Even without coronavirus, Victoria Walks believes the problems of auto-on are outweighed by the need to provide reasonable and safe access for pedestrians. In addition to the timing issues discussed above, if a pedestrian forgets to press the button, assumes someone else has, or doesn't press it in time, they won't get a green man. This means they will need to wait through a full cycle of the lights before they get a chance to cross. While it varies a lot, the wait is likely to be a couple of minutes – much longer than any delay to drivers from auto-on. Rather than wait, the pedestrian might instead choose to cross while the red signal is displayed, running the risk that drivers will not be alert for them and the signals may generate conflicting vehicle movements.
There is also the fact that people may have physical difficulty pushing the button. Small children, older people, people with a disability or in a mobility scooter and parents in some situations may find it difficult to reach the button, especially if it is not right next to the pram ramp.
It is important to understand that the issues at signalised pedestrian crossings are different. These traffic signals are set up specifically to help pedestrians cross the road, rather than to control traffic flow. Standard auto-on is a difficult option for these crossings.
But what about coronavirus?
The virus doesn't change any of the issues above, but with only about half the usual traffic DoT is worried that both walkers and motorists will be more likely to disobey the lights if waiting time at traffic signals is increased by auto-on. They are also concerned that auto-on would delay trucks taking supplies to supermarkets, hospitals and other destinations, and think the money could be better spent on other things.
DoT are encouraging people to press the buttons with their elbow rather than their hands and signposting the existing traffic lights where auto-on does apply.
Is there anywhere we don't have to press the button?
Yes, in the Melbourne CBD (Hoddle grid) pedestrian signals operate automatically from 5.30am until after midnight each day. This aligns with the time public transport to the city is operating and has been in place for many years.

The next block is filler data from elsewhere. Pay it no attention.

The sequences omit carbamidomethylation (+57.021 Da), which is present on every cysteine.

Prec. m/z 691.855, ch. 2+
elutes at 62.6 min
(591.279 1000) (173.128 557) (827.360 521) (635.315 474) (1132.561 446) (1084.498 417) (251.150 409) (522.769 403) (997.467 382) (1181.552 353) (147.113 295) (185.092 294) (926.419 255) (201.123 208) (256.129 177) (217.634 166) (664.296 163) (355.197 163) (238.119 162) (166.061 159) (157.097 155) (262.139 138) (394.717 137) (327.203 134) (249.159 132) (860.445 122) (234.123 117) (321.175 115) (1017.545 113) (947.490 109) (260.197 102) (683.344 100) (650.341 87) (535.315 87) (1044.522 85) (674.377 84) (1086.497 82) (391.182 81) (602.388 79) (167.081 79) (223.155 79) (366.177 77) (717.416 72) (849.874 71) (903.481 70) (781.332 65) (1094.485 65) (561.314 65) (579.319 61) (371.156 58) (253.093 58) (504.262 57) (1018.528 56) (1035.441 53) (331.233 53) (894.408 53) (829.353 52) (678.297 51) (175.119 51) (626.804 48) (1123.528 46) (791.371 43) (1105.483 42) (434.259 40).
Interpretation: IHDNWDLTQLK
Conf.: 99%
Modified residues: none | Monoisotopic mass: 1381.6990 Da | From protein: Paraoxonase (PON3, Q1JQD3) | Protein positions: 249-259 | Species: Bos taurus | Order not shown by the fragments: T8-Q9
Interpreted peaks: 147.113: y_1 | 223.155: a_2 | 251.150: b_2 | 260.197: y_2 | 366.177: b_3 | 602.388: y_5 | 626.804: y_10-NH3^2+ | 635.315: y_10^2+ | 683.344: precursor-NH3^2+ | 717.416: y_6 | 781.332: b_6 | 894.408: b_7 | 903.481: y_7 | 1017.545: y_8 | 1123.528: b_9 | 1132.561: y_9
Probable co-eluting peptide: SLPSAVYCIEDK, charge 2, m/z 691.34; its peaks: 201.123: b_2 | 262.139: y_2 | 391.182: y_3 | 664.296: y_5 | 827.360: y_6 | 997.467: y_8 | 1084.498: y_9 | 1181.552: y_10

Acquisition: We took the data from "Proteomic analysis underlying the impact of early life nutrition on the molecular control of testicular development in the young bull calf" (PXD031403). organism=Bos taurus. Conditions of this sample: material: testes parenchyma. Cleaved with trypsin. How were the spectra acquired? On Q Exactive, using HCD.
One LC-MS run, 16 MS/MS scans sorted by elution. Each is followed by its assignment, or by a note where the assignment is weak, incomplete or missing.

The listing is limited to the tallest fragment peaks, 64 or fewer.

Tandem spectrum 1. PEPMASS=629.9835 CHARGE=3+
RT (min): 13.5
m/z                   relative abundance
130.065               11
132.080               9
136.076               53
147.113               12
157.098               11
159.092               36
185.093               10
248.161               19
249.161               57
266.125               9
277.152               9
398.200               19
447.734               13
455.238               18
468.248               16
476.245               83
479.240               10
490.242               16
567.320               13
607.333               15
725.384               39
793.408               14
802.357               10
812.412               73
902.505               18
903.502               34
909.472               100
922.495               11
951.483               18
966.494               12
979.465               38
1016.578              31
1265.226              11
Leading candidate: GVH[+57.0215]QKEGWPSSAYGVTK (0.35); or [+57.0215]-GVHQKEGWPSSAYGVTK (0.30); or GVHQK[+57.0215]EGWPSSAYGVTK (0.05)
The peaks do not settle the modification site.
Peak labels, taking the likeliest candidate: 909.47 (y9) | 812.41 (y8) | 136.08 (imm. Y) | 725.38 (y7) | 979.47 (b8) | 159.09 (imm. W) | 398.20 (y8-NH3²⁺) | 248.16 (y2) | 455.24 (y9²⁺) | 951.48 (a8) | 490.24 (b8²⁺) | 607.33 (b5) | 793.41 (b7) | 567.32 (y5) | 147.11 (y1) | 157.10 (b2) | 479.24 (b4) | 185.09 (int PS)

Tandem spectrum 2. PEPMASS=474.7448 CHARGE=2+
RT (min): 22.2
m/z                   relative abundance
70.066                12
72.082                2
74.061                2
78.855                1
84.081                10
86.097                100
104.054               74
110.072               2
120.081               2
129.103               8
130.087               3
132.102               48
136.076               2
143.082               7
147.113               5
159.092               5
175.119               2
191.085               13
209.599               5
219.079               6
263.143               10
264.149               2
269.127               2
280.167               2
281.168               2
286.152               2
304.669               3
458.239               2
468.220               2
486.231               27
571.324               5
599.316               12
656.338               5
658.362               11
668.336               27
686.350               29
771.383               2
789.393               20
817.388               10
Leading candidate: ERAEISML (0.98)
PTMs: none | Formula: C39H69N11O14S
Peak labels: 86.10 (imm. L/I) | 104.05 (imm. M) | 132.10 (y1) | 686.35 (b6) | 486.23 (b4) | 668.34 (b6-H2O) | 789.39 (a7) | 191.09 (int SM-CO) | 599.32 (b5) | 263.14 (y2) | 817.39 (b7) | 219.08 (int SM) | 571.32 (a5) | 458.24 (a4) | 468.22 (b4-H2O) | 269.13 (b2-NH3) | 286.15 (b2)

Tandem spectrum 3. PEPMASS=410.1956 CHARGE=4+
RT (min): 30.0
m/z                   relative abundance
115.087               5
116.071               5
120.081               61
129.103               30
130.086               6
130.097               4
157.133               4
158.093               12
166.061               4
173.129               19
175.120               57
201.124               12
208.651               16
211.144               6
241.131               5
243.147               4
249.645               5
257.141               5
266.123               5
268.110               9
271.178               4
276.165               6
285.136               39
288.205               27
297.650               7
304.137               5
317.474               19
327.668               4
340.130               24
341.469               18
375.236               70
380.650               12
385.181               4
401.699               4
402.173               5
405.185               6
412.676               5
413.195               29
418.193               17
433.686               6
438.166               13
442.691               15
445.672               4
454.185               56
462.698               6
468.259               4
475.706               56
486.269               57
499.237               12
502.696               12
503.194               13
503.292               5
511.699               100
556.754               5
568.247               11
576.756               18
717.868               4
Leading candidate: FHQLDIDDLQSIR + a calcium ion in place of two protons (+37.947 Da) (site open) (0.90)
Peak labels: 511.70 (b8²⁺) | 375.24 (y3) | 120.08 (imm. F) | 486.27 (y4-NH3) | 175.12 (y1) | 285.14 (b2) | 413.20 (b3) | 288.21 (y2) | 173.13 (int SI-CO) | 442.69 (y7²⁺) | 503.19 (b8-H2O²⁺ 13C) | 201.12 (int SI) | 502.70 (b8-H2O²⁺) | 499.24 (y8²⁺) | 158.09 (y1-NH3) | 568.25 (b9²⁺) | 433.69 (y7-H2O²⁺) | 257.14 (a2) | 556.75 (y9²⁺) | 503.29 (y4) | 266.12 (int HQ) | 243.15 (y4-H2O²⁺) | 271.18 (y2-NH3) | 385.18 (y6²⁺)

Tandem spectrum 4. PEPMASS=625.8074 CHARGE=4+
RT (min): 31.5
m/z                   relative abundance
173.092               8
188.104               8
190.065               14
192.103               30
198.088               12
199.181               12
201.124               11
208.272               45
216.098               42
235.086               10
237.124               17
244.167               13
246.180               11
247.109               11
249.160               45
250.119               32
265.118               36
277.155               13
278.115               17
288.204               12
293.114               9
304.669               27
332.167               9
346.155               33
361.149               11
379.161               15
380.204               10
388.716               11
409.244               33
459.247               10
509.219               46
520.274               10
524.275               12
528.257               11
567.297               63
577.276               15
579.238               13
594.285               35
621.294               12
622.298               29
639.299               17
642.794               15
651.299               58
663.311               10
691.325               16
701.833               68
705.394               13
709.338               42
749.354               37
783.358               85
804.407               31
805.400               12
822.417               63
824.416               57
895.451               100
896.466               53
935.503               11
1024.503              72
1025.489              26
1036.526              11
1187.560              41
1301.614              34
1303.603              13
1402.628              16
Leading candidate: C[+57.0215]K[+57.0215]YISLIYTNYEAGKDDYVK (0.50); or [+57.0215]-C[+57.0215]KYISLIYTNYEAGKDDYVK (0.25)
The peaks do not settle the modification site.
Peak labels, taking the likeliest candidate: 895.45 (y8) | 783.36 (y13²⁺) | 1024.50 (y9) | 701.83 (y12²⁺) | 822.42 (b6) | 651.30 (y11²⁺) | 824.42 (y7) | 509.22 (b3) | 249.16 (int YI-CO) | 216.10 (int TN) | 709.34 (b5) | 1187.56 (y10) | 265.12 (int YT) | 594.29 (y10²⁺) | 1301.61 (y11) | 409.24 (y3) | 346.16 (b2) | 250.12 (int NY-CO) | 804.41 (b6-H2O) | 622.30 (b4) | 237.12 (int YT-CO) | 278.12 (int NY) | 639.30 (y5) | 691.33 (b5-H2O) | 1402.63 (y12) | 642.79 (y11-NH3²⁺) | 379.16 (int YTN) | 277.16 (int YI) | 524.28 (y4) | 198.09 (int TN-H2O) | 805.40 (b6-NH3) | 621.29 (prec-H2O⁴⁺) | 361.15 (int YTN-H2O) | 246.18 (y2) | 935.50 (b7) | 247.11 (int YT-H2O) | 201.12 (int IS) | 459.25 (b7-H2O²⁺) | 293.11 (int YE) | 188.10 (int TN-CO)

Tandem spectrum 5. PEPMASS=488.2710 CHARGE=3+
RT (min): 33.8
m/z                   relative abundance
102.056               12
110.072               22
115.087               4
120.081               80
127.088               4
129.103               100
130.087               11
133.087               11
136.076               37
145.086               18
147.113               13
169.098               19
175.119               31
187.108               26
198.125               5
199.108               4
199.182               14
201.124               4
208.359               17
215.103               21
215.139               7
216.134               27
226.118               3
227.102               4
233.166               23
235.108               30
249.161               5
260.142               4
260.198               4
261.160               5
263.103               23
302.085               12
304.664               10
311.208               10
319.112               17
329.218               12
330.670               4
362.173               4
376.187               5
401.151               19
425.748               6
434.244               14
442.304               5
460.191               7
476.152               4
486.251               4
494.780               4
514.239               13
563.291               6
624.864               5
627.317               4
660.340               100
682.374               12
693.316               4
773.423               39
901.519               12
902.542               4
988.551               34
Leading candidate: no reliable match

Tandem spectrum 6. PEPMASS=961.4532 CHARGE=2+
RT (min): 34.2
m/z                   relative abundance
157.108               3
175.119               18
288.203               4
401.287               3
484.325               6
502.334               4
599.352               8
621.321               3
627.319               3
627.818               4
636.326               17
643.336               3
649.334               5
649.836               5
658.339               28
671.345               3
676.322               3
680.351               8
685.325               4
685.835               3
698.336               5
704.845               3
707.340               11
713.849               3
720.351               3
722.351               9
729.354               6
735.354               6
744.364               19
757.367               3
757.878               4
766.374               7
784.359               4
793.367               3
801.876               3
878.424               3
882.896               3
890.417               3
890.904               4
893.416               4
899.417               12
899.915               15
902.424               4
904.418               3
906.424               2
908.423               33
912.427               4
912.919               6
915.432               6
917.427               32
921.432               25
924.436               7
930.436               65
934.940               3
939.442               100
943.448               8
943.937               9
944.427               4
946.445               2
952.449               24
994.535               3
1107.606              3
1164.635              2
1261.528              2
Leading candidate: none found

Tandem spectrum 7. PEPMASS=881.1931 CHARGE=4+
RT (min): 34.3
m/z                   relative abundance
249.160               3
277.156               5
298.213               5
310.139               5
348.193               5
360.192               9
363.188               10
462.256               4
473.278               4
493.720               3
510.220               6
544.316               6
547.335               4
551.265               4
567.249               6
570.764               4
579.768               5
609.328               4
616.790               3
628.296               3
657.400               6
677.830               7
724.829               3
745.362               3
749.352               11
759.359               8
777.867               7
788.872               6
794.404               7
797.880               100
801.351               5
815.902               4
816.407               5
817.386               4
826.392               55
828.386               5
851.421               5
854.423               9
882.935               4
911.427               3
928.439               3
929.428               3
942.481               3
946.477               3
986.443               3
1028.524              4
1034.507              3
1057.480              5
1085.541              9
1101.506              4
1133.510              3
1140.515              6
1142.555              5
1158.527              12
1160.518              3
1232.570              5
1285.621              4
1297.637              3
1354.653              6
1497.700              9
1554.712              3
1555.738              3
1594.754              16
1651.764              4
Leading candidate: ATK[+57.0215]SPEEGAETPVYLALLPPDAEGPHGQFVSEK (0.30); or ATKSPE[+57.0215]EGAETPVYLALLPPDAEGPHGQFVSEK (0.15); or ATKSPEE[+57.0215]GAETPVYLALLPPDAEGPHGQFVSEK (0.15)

Sydney, Adelaide and Brisbane have introduced similar measures for their inner cities since the coronavirus pandemic.
Are there other options?
An alternative to auto-on is 'late introduction.' If a pedestrian presses the button after the parallel vehicle movement has begun, the green man will appear if there is enough time left in the phase. However this does not address coronavirus, because the pedestrian would still need to press the button.
DoT is trialling new video technology that can not only identify pedestrians waiting to cross but assess numbers and provide more time to cross if necessary. This has the potential to resolve most of the issues (even at signalised mid-block pedestrian crossings) and work better for both pedestrians and motorists.
Victoria Walks believes we need to move towards a system where beg buttons are not required, at least not in commercial or residential areas with significant numbers of pedestrians. If people on foot got the same level of service as people in cars, maybe we'd have more people walking and less traffic on the roads?
In the meantime, we will keep working with the Department to provide a better deal for people who are walking.